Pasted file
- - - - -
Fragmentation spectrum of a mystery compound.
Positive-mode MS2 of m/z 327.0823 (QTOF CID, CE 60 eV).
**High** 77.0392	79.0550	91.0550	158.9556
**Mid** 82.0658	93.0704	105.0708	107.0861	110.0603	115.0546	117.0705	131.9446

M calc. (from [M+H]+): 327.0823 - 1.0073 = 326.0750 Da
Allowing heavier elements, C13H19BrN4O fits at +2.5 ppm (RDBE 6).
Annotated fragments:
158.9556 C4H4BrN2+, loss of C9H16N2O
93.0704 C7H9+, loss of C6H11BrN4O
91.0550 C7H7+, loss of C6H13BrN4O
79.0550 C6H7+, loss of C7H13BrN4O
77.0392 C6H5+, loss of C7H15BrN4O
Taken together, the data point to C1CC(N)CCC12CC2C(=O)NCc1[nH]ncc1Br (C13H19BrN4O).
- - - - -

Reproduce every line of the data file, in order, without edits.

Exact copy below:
Fragmentation spectrum of a mystery compound.
Positive-mode MS2 of m/z 327.0823 (QTOF CID, CE 60 eV).
**High** 77.0392	79.0550	91.0550	158.9556
**Mid** 82.0658	93.0704	105.0708	107.0861	110.0603	115.0546	117.0705	131.9446

M calc. (from [M+H]+): 327.0823 - 1.0073 = 326.0750 Da
Allowing heavier elements, C13H19BrN4O fits at +2.5 ppm (RDBE 6).
Annotated fragments:
158.9556 C4H4BrN2+, loss of C9H16N2O
93.0704 C7H9+, loss of C6H11BrN4O
91.0550 C7H7+, loss of C6H13BrN4O
79.0550 C6H7+, loss of C7H13BrN4O
77.0392 C6H5+, loss of C7H15BrN4O
Taken together, the data point to C1CC(N)CCC12CC2C(=O)NCc1[nH]ncc1Br (C13H19BrN4O).